Premier League clubs have been urged to pay all staff above the minimum wage after spending £1.41bn on players.
Many cleaners, security guards, caterers and other staff do not earn enough money to cover the cost of living, the charity Citizens UK said.
The clubs who have not signed up have been accused of losing touch with “the lives and struggles of workers”.
Companies accredited by the Living Wage Foundation commit to paying all staff and any third-party contract workers the voluntary rate of £9 an hour and £10.55 in London, higher than the statutory UK National Minimum Wage of £8.21.
“Considering the amount of money in football, it would be great to see the club paying all their staff a fair and decent wage,” he said.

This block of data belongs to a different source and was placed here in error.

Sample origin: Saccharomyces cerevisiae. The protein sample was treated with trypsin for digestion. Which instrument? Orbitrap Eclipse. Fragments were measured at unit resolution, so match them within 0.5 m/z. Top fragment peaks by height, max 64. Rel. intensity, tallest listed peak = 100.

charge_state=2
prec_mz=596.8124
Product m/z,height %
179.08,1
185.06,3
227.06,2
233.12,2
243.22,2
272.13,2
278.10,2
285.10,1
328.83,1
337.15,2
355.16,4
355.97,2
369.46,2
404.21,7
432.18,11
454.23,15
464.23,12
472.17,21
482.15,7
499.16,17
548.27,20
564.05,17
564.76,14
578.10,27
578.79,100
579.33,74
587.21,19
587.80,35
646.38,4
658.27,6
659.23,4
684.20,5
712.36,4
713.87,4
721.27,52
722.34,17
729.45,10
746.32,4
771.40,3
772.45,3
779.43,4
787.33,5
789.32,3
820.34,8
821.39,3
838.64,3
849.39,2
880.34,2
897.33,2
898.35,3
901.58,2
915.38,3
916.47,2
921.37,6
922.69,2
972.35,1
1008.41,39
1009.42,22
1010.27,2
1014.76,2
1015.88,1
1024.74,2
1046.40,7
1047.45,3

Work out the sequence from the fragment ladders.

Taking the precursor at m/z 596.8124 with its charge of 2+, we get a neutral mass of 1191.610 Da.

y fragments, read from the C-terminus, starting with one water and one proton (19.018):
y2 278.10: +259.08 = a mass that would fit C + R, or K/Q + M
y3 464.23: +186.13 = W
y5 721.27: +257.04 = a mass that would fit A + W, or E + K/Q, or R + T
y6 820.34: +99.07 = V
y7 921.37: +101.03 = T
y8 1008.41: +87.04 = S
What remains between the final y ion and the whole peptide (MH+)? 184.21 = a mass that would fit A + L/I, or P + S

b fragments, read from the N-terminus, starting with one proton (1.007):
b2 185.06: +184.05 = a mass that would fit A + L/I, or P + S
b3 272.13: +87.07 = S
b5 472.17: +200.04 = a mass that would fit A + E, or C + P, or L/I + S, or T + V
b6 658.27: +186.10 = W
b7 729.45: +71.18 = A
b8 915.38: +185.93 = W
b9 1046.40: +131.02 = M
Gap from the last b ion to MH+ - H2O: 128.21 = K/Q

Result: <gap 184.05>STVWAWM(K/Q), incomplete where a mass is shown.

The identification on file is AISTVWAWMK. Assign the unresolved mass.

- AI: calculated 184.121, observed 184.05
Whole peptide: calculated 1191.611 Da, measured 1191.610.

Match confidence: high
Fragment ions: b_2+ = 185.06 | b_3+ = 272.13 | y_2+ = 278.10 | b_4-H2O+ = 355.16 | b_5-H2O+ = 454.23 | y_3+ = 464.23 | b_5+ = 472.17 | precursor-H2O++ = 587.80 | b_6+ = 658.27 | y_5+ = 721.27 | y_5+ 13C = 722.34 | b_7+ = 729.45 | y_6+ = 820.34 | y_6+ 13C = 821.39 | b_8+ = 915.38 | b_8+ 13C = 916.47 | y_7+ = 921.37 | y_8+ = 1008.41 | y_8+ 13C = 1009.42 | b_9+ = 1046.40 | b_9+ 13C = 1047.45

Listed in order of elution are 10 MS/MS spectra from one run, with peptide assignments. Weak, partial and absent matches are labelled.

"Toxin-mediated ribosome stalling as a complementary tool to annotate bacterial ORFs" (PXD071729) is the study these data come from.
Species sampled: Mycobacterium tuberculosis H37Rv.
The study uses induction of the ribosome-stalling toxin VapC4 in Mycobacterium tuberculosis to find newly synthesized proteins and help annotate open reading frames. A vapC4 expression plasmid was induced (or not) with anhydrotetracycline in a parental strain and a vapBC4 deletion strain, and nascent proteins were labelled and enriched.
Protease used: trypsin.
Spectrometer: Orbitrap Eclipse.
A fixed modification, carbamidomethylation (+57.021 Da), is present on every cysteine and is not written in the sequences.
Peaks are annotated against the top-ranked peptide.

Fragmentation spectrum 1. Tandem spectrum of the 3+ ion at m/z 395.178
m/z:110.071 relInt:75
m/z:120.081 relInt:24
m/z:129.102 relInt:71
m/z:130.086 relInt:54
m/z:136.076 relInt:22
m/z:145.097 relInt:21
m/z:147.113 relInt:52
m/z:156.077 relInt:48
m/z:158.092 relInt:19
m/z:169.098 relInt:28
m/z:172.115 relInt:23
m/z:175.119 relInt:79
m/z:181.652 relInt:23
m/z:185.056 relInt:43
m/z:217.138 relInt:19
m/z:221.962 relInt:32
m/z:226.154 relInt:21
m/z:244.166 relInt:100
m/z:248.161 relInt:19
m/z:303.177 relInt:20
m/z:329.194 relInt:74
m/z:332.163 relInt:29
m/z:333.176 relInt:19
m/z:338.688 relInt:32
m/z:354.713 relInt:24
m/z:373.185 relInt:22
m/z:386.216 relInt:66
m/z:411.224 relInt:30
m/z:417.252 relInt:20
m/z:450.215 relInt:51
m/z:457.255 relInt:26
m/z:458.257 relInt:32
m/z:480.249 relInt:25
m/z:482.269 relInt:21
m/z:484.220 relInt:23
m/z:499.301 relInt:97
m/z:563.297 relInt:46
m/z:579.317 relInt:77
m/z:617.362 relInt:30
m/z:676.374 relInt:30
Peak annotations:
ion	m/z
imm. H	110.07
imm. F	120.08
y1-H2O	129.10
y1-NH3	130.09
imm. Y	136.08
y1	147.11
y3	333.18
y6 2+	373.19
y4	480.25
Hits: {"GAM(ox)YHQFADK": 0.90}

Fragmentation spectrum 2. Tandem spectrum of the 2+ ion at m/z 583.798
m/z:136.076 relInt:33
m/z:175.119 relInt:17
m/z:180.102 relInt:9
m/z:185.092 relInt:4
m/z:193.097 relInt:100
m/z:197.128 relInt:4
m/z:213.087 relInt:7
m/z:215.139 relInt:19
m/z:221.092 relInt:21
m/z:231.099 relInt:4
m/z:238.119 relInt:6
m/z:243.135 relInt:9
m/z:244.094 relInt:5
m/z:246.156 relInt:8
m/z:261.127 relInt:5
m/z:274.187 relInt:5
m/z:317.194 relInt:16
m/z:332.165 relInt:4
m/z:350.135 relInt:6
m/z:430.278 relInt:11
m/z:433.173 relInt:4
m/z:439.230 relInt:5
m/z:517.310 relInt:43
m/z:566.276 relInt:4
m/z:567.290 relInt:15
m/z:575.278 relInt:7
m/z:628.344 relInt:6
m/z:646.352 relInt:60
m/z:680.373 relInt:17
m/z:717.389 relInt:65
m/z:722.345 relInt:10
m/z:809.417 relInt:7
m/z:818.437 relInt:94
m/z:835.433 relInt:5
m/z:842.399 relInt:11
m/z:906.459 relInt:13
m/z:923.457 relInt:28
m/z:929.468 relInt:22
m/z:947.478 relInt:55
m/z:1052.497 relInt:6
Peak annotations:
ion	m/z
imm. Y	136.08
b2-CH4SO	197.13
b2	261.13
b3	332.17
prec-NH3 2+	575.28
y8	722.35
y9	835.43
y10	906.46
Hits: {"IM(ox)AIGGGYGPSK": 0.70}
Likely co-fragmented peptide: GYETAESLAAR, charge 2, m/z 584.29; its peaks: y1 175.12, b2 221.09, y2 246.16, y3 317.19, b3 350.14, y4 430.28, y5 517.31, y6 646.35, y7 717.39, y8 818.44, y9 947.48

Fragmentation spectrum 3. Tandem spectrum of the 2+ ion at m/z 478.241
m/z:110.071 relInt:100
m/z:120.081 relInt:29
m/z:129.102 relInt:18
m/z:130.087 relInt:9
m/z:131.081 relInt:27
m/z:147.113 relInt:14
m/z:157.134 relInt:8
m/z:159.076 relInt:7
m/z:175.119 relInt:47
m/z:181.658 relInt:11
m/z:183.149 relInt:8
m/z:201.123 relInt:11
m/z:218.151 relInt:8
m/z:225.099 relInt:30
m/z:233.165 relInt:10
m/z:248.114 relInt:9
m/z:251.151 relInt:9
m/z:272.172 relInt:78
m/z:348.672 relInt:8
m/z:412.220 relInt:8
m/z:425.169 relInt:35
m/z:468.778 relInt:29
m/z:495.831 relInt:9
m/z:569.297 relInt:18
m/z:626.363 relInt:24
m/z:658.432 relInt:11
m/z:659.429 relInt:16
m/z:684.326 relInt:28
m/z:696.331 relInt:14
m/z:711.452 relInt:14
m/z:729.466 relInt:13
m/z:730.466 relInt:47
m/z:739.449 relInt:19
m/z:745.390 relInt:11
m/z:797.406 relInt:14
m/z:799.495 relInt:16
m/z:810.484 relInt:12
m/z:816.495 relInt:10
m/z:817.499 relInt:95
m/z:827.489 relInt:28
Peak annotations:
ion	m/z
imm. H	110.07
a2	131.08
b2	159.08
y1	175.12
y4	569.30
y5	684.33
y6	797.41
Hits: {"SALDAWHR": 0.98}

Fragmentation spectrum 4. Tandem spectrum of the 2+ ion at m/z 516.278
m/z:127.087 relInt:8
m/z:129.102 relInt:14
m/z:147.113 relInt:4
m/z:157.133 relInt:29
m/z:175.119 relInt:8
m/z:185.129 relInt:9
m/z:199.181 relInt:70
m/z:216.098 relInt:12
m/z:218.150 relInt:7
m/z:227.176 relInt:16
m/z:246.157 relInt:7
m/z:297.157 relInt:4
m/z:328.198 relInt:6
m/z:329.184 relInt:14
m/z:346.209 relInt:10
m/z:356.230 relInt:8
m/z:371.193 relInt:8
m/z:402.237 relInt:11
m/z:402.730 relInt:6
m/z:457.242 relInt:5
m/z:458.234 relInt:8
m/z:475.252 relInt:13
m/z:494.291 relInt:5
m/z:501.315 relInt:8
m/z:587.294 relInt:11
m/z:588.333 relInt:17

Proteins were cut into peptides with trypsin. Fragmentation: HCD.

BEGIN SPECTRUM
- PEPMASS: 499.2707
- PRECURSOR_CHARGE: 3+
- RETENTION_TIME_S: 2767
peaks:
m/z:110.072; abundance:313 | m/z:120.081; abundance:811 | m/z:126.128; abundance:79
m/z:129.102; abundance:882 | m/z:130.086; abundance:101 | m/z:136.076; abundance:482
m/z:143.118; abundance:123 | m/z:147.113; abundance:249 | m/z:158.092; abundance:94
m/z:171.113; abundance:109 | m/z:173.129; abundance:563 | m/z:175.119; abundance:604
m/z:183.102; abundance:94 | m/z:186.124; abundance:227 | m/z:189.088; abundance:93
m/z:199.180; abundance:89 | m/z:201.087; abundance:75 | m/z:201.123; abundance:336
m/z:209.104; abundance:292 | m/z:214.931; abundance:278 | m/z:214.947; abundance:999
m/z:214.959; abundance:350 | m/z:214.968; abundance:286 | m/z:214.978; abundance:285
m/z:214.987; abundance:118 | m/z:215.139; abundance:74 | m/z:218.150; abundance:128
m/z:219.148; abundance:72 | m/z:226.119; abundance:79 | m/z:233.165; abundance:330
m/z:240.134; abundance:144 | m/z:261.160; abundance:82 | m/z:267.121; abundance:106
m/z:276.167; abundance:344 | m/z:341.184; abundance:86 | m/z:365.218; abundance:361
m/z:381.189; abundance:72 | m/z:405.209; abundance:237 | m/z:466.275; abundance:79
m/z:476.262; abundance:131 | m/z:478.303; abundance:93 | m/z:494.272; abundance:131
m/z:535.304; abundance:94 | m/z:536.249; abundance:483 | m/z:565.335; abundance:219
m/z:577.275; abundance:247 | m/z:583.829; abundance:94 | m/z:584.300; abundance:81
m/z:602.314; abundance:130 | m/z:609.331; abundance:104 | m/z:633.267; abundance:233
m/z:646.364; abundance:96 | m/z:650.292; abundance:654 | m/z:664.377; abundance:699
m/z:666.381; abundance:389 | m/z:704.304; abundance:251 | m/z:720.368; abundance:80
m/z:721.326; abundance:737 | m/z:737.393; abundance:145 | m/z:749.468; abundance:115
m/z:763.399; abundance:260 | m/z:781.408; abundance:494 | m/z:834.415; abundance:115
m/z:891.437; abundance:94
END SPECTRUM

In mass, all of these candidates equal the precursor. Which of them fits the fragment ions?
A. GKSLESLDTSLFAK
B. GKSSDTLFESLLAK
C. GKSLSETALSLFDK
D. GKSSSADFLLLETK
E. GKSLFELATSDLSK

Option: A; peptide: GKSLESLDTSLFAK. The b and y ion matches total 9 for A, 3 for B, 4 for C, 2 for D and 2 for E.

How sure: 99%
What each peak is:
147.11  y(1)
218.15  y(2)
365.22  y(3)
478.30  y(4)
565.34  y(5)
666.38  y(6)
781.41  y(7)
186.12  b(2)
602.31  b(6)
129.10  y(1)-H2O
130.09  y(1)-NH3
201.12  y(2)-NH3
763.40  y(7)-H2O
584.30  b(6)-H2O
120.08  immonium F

Premier League clubs made a record combined revenue of £4.8bn in the 2017-18 season.
By the end of transfer deadline day on Thursday the top clubs in English football had spent £1.41bn in a summer of signing new players – just short of the £1.43bn record set in 2017.
Citizens UK said a new football season was starting with employees “left on the breadline” which was “not right when clubs are splashing out record fees on players”.